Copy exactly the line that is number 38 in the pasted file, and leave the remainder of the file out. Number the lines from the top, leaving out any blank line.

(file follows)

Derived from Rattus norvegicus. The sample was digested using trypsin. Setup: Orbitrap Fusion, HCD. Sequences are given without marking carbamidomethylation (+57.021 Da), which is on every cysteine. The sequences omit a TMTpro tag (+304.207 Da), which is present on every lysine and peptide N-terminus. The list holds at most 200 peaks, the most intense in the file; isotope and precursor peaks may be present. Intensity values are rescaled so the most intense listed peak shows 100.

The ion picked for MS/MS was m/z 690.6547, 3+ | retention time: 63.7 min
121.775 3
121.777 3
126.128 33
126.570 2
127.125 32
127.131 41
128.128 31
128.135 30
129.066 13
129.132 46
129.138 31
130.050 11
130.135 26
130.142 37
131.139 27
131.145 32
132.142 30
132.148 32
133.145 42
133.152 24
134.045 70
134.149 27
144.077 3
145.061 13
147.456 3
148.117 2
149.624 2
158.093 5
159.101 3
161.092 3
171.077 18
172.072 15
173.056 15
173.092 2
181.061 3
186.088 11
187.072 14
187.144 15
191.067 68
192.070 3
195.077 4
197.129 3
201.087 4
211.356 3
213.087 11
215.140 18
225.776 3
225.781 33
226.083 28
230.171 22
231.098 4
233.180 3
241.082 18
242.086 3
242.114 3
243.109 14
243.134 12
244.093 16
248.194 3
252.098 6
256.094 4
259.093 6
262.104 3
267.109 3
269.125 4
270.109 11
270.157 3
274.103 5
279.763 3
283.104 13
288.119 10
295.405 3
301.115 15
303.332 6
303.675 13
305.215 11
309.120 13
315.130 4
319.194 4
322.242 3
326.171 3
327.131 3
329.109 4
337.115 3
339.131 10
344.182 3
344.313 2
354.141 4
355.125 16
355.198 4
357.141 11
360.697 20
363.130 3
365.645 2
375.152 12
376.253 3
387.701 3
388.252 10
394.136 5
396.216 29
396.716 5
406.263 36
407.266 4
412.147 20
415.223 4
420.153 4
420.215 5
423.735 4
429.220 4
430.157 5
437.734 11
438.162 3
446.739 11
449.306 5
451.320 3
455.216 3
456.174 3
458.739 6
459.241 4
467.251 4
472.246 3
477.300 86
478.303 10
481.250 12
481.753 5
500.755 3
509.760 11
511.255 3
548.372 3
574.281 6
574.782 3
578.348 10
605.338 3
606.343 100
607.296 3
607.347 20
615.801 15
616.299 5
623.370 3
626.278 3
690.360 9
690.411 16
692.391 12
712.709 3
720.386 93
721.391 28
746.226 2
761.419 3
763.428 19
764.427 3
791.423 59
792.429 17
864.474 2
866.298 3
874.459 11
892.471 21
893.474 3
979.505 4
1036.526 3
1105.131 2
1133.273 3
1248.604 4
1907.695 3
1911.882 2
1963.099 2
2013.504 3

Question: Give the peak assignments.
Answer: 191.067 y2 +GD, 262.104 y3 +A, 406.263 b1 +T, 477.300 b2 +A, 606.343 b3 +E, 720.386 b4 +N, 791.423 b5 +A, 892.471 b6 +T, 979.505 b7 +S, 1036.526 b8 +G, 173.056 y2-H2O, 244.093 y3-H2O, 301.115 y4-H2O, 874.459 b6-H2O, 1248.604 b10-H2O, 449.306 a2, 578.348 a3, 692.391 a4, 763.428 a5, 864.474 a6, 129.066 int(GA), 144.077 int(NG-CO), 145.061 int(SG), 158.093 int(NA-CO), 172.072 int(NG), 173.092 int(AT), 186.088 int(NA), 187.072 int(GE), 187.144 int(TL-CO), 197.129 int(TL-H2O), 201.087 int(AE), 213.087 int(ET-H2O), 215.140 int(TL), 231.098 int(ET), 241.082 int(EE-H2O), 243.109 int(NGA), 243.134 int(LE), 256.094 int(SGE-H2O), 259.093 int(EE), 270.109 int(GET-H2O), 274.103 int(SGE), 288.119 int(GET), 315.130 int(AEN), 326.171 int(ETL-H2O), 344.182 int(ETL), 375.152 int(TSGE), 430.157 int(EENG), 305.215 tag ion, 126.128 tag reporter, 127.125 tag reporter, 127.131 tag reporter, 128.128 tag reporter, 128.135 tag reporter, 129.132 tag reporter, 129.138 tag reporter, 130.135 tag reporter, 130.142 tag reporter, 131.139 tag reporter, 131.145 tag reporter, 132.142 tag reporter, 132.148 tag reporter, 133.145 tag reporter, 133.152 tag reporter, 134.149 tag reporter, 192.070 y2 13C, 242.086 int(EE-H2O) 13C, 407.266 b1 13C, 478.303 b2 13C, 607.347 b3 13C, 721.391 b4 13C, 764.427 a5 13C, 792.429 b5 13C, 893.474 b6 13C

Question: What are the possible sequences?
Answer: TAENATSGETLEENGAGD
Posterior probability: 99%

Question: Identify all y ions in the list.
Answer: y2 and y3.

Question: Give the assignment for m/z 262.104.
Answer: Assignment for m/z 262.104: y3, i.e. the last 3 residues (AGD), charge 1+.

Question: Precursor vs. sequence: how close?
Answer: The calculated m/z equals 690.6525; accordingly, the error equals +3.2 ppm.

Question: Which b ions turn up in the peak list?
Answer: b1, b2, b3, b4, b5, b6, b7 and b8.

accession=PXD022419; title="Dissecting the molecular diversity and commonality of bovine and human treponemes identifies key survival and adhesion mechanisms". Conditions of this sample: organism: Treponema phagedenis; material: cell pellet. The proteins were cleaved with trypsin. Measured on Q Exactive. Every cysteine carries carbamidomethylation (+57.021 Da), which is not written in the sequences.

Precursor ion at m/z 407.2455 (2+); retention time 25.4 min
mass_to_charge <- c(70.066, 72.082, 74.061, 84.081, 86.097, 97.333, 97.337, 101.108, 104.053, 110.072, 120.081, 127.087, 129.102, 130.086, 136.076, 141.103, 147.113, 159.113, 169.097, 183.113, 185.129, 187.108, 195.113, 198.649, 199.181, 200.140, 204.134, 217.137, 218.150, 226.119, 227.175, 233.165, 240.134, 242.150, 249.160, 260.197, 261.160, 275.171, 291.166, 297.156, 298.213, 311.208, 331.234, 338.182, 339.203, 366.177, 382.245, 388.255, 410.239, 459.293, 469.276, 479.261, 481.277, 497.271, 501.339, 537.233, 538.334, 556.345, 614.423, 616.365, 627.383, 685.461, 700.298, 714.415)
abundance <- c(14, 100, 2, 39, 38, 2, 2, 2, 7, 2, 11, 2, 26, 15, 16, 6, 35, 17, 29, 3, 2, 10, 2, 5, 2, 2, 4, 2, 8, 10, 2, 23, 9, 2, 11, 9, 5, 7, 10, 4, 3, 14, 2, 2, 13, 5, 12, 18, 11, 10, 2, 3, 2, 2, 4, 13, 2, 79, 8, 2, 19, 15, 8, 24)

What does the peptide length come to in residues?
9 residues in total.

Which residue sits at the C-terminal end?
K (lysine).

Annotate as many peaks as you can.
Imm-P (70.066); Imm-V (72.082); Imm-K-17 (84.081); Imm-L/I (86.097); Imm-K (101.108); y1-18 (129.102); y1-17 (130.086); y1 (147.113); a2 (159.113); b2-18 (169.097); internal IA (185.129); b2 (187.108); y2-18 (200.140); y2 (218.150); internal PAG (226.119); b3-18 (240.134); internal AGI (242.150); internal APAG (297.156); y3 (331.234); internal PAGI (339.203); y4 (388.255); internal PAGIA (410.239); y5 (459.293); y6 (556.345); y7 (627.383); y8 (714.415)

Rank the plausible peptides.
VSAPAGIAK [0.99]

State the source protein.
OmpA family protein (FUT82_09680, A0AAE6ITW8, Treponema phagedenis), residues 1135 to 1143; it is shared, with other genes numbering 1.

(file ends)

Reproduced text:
186.088 11